3 December 2013

Uyuni to San Pedro

3 - 4 November

Having finished the Salt Flats tour in Uyuni I did what everyone else does - try to get out of Uyuni as fast as possible.

The town has 2.5 redeeming features - an OK bar which had (an ever present) happy hour that provided a much needed beer; a pretty good pizza place; somewhere to sleep for a few hours before getting on a bus which left at 04:00. Spending b$60 (about 6 quid) for a bed for a few hours was well worth it - it means that I arrived in San Pedro as someone who was just tired and not brokenly tired.

I travelled to San Pedro with Petra, one of the people I had been on-tour with across the Salt Flats, which was great - in part for the good company, in part from safety (it is another pair of eyes and whilst I've not felt in danger in Bolivia, long-distance over-night buses can be "interesting") and in part as she has much much better Spanish than I do.

We had been told by the person who sold us the ticket that the bus leaves at 03:30, despite the sign behind her saying 04:00 and the ticket saying 04:00. We dutifully arrived at 03:15, having had 4-5 hours dozing sleep, to make sure we were there for 03:30. We weren't surprised when 03:30 came and went with no sign of our bus; we were also not surprised to find that it arrived just before 04:00.

Finding that our seats had been double-booked was a surprise, although one which worked out OK for us as we were already sat in them and our names were on the sheet which the office had (the bus bookings are paper-based for a lot of the smaller companies).
From Petra's translation I think (part of) the problem is that the other people had either booked for another day and/or cancelled their booking (it wasn't clear) and yet wanted to travel that day - like many other people on the bus that night, they crammed themselves in somewhere; there were many people who stood the whole way from Uyuni to Calama (12 hours) - a "nice" long distance bus this isn't; a local coach it is.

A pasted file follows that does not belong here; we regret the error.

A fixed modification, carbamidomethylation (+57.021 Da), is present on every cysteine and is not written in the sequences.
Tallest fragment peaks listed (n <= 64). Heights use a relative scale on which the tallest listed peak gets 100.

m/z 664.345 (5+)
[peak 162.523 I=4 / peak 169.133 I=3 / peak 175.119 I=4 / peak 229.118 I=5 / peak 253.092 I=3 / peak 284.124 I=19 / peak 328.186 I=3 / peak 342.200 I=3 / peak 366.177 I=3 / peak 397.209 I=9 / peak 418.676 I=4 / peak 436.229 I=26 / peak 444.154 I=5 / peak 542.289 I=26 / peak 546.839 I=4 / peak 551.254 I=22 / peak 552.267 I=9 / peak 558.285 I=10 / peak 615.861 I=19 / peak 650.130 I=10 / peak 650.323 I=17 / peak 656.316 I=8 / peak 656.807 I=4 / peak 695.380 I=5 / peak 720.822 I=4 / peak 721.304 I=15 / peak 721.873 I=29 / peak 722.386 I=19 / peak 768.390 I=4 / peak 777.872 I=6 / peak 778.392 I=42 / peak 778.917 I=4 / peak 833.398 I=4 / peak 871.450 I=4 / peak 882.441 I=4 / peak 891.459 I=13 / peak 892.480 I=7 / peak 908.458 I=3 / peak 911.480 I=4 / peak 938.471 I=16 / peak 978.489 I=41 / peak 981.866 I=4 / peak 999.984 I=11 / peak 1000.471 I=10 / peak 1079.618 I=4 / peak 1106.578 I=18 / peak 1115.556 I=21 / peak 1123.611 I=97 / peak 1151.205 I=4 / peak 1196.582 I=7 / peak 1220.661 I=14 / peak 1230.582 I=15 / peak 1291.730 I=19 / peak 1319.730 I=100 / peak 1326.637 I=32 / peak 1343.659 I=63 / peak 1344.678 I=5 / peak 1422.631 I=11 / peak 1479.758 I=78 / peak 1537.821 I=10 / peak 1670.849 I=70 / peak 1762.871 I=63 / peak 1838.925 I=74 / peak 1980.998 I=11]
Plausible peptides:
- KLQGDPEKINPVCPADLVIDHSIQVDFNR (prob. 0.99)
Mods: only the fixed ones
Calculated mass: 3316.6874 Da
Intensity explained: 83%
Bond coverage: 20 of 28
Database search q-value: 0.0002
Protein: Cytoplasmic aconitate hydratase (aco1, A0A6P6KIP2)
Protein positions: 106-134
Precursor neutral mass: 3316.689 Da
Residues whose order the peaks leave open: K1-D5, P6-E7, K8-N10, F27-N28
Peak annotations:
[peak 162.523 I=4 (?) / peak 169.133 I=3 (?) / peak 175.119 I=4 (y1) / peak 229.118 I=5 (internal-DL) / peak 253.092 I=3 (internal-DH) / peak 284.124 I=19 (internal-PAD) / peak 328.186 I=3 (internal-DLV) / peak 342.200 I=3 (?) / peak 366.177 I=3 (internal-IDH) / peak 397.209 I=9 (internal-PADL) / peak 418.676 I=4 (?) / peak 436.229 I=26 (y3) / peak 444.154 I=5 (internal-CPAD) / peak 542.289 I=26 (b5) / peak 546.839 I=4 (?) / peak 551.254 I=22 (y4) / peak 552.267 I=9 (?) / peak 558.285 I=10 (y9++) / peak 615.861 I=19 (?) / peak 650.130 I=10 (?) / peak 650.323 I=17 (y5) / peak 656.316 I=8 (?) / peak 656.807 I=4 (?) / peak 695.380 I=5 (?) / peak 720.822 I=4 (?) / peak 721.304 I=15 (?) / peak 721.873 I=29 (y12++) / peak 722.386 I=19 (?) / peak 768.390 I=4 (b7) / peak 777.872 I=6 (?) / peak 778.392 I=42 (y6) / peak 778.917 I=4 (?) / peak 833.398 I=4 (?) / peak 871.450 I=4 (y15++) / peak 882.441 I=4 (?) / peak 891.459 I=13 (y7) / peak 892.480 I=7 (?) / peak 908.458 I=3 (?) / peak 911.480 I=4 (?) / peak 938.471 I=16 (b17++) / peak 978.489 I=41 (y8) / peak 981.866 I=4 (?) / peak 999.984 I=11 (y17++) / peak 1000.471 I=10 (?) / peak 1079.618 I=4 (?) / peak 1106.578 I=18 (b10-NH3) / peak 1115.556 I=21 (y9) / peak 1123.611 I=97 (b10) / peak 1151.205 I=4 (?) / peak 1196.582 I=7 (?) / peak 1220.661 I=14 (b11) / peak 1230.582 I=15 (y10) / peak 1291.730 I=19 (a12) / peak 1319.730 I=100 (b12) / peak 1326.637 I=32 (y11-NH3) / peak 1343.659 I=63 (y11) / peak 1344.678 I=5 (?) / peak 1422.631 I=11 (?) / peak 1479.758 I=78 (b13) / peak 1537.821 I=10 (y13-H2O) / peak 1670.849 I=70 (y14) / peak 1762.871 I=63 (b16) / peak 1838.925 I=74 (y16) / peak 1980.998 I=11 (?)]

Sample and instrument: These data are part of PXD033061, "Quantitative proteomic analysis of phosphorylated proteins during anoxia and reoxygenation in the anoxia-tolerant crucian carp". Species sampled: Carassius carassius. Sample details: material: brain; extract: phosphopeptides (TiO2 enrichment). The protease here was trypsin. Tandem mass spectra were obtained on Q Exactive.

I slept, well - dozed, from Uyuni to the border, which was about all I was expecting.

The boarder crossing from Boliva to Chile (country 11) is fairly simple, although does involve a lot of waiting around on the Chilian side for no apparently good reason. No change there then.
The Bolivians wanted b$15 for "departure tax", which I couldn't work out if it was an official thing or just the guy with the stamp wanting lunch money - either way, it got rid of a few coins I'd otherwise not be able to exchange.

The Chileans were determined to go through all the bags to ensure no one brought things in to Chile we weren't allowed to. Traditionally this would mean drugs, and I'm sure they looked for them too, but they are far more interested in plant and animal products - something they are very strict about, in an effort to protect their agriculture (a major part of their economy).
Pro tip: if in doubt, tick "yes" to the "do you have..." questions on the customs forms for anything food/plant/animal related - the worst you'll get is questions about what you've got (a few snack bars in my case) and not a pile of hassle (read: you being accused of smuggling) for not declaring that you've got in your bags. The Chileans have no sense of humour when it comes to this.

The journey from the Chilean side of the boarder (noticeably different from the Bolivian side - Bolivia, a small run-down shed with a guy and a stamp; Chile - two "nice" buildings, which actually looked like Customs & Immigration buildings) was another many hours of uneventful sitting on a bus, with a mixture of snoozing and looking at the scenery float buy - the Atacama is beautiful.

I had been warned about Calama bus station in advance by Gil and Nyrzha that the station has a reputation for pick-pockets / theft and to be very aware of everyone and everything. This was backed-up when one of the staff at the bus station gave us the same warning (via sign language).
Thankfully there was only half an hour from when we arrived to when the next bus to San Pedro left, which gave enough time to use the facilities and find some form of snack. Another 1.45 hours on a bus, through more stunning scenery (if you like deserts that is, which I do).

By chance we were met at the bus station by a guy who was down there to promote the hostel to those just arrived off the bus; he seemed a little surprised when we said we had reservations, but showed us the way to what turned out to be a nice hostel (nice feel to the place, relaxed, hammocks, easy going staff, easy going travellers).

Dinner that night was simple thing, washed down with just over half a bottle of red. I went to bed early and slept well.